Evaluate CTMS software like an IT pro – blog series: part 1

In this blog series we are sharing with you our 10 years of experience on how to evaluate CTMS software. Today, part 1: „Why feature based scorecards don’t work and the solution to the problem.“

In a well-functioning world, the CTMS is the backbone of clinical research and provides the means to keeping research on track and key stakeholders informed. It’s meant to increase efficiency while cutting down on duplicative work, yet in the months after the sale, why are so many CTMS customers disappointed with their choice?

Houston, we have a problem

What's the difference? They all seem to do the same thing.

What no one is talking about is the heavy burden to the team evaluating the CTMS, and their relative inexperience with technology. All they know is that what they have right now isn’t working. As a result, they’re tasked with going out into the huge world of software, all the meanwhile being pummeled with meaningless messages and slogans.

Remember, we’re asking folks with scientific/clinical backgrounds to suddenly become IT experts. That’s one heck of an uncomfortable stretch for many. The most common fear? That they’ll not even recognize the questions to ask during the evaluation process.

If you’re in the market for a new CTMS, you’ll have noticed that many vendors make similar claims. “Flexible” “Integrated” and “Streamlined Clinical Operations” are just three of the rather ambiguous promises that appear frequently. Which one is most flexible? Most integrated? Most able to streamline your clinical operations?

Features-based scorecards don’t work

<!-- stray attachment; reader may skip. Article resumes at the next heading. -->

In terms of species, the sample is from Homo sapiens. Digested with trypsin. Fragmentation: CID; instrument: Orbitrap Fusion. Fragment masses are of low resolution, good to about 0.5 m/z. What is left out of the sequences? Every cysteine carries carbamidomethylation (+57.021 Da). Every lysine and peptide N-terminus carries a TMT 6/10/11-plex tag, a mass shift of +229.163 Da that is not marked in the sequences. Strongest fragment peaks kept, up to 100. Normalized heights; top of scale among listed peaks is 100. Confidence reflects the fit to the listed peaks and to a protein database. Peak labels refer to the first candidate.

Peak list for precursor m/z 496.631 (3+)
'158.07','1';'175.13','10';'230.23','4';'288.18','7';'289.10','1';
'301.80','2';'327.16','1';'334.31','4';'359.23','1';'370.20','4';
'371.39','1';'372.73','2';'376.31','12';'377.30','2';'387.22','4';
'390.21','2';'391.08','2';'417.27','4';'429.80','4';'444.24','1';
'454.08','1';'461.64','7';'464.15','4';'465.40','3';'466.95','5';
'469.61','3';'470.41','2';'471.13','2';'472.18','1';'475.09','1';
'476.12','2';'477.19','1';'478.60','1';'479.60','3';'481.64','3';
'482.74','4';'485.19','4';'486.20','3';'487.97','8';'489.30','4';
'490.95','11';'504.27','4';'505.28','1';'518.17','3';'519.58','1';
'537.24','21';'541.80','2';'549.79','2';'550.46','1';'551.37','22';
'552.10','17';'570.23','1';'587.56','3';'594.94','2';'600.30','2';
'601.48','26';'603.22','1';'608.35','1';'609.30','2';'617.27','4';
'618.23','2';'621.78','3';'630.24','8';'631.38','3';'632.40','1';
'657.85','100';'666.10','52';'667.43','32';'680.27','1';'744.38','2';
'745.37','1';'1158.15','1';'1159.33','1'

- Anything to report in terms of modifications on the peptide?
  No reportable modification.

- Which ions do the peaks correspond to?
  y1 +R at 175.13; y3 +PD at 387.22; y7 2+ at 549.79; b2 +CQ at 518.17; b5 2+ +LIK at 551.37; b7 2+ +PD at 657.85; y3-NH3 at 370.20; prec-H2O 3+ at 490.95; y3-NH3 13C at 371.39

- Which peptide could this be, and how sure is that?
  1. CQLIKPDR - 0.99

Adding to that confusion is the advent of the feature-based scorecard. Usually implemented by the procurement department in an effort to attempt to compare like to like, it does seem like a good idea. The trouble is, most products now have most features. What is impossible to tell from this kind of scorecard is how each feature works in practice. Is it intuitive? Is it clumsy? Does it match your business process or does it create more work for you in the long term? How many clicks does it take to accomplish what you want to do? Therefore, starting with a feature-based evaluation can often lead you down a path of false comparisons - with the deciding factor sometimes being an obscure, seldom used feature that is unique to a particular product.

While we cannot tell you which system is best for your business, what we can do is give you an airtight process to help you evaluate the choices more efficiently. We can also identify the most common traps you might fall into, as well as the key questions to ask which will help you to peel back the shiny packaging and messages to get to the heart of the system. Our competitors are going to hate this, but quite frankly we really don’t mind that part.

Learn why “clicks count” and whether or not your vendor passes the “Pizza Test”

This 4 step process to evaluate CTMS software will allow you to see if the solution will be easy for your end users, be able to integrate into your infrastructure, provide a return on investment.

In this series we’ll provide you with a non-traditional yet more effective method for CTMS evaluation. You will learn:

  • The most critical questions to ask vendors at the beginning of your search which will immediately allow you to narrow down your vendor pool
  • An efficient 4-step process to utilize on your remaining vendor candidates that will help you to truly know if the software fits your business.
  • What the vendor is really thinking when it comes to contract negotiation. 

The new scorecard

Part two of our series will provide you with infinitely better insights that a scorecard by focusing on the how rather than the what. By following a proven process that focuses on exactly how a solution would work in your organization and by asking the right questions, you can find the product and vendor that fits your organization perfectly, without having to be an IT expert.

Up next: The most important questions to ask in order to begin to eliminate potential vendors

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Pamela Penman